Death toll from attack on Afghan VP candidate's office rises to 20

Death toll from attack on Afghan VP candidate's office rises to 20
An Afghan security force member inspects the site of Sunday's attack in Kabul, Afghanistan July 29, 2019.REUTERS/Mohammad Ismail Copyright MOHAMMAD ISMAIL(Reuters)
By Reuters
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By Abdul Qadir Sediqi

KABUL (Reuters) - The death toll from a suicide attack on the Kabul office of Amrullah Saleh, Afghan President Ashraf Ghani's running mate in September elections, reached 20 with at least 50 wounded, officials said on Monday as cleanup operations began.

Saleh, a former intelligence chief and security adviser who is running for vice president with Ghani, was slightly wounded in Sunday's attack on the office of his Green Trends party in central Kabul.

No group has so far claimed responsibility for the attack, which came at the start of official campaigning for presidential elections scheduled for Sept. 28.

Zalmay Khalilzad, the veteran Afghan-American diplomat who is leading the U.S. side in peace negotiations with the Taliban, condemned Sunday's attack and said the perpetrators must be brought to justice.

"The attack on Amrullah Saleh's political party offices was grotesque and a clear act of terrorism," he said on Twitter.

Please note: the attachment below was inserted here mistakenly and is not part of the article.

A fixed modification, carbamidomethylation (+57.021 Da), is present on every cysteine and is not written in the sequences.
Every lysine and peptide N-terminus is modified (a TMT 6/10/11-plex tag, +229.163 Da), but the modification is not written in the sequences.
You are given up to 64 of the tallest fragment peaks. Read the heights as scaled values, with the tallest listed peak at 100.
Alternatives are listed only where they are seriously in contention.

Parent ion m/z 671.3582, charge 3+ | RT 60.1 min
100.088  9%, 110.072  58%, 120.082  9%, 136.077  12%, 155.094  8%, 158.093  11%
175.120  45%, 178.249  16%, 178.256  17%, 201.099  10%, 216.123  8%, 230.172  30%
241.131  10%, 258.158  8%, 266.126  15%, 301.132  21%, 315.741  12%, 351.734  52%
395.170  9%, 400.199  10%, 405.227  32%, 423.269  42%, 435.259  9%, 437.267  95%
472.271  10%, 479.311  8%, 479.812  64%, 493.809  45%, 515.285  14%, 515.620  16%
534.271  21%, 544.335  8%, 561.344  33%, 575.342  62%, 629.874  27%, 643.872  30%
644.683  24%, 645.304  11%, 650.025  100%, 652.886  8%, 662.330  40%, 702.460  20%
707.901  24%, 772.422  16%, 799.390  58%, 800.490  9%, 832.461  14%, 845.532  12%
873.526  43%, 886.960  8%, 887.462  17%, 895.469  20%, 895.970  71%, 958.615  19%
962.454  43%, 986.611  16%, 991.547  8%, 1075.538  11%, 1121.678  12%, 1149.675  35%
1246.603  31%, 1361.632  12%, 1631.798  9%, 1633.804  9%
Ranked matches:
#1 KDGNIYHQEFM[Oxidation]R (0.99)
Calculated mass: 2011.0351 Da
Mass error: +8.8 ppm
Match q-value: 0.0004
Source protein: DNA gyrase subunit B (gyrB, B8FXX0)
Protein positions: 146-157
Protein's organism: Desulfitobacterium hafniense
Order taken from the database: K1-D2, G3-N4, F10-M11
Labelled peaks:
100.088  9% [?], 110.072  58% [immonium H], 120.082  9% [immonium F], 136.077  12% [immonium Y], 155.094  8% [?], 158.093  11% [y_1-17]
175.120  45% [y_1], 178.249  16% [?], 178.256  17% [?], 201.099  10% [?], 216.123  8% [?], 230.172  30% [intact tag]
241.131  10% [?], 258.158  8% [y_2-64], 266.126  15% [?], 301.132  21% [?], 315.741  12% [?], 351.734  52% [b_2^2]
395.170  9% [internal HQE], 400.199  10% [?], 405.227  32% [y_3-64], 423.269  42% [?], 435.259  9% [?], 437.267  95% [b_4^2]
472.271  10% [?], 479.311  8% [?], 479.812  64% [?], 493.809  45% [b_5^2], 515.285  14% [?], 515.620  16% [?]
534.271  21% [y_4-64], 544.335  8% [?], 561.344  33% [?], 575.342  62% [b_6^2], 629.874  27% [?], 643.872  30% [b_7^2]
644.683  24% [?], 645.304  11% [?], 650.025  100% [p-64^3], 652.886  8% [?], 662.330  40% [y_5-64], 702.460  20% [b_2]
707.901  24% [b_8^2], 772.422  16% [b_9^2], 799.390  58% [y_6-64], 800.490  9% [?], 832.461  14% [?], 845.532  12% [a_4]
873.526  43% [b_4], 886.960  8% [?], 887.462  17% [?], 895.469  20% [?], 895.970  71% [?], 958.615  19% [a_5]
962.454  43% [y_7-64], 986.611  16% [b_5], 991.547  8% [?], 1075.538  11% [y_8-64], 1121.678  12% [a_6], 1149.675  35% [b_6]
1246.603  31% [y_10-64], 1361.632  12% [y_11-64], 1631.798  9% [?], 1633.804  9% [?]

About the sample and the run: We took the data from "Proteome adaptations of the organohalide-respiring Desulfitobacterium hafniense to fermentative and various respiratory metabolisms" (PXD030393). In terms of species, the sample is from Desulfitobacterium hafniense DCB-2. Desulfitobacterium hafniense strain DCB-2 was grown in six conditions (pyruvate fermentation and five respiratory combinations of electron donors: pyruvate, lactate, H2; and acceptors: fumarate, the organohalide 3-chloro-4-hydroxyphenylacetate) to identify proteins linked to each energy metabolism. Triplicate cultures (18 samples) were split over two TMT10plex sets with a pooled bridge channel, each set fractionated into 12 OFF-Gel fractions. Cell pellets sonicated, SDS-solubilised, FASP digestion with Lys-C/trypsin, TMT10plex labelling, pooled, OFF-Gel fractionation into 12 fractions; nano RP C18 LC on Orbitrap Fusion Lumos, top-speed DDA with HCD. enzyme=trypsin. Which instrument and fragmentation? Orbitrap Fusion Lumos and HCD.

Already delayed twice this year, the elections are likely to prove a severe organisational and security test for Ghani's government, which came to power in 2014 following a bitterly fought campaign and a poll marred by accusations of widespread fraud.

Sunday's attack added to an anxious mood in Kabul, where there is concern over chaotic election preparations and uncertainty about the future of U.S. military support for the Afghan government.

U.S. diplomats have been talking with the Taliban for months to agree a timetable for the withdrawal of foreign forces in exchange for security guarantees. The talks are expected to resume early next month amid increasing expectations that the two sides are close to an agreement.

Ghani declared on Sunday that peace was coming but he has so far been excluded from the talks because of the Taliban's refusal to negotiate with a government it considers a foreign-appointed "puppet" regime.

The attack in central Kabul - a virtual fortress of concrete blast walls, razor wire and police checkpoints - underlined how difficult it will be to maintain security during the election campaign, with government control slipping across the country.

A suicide bomber in a car packed with explosives blew himself up at a security checkpoint near Saleh's headquarters late on Sunday, opening the way for three gunmen to force their way into a four-storey office building.

More than 150 civilians were rescued during a six-hour operation, Interior Ministry spokesman Nasrat Rahimi said.

The casualties included four members of the security forces and 16 civilians who were killed and 43 civilians and seven security personnel who were wounded.

Security has been deteriorating across Afghanistan, with the Taliban and Islamic State fighters mounting near-daily attacks on Afghan forces, government employees and civilians.

(Writing by Rupam Jain; Editing by Kim Coghill and Paul Tait)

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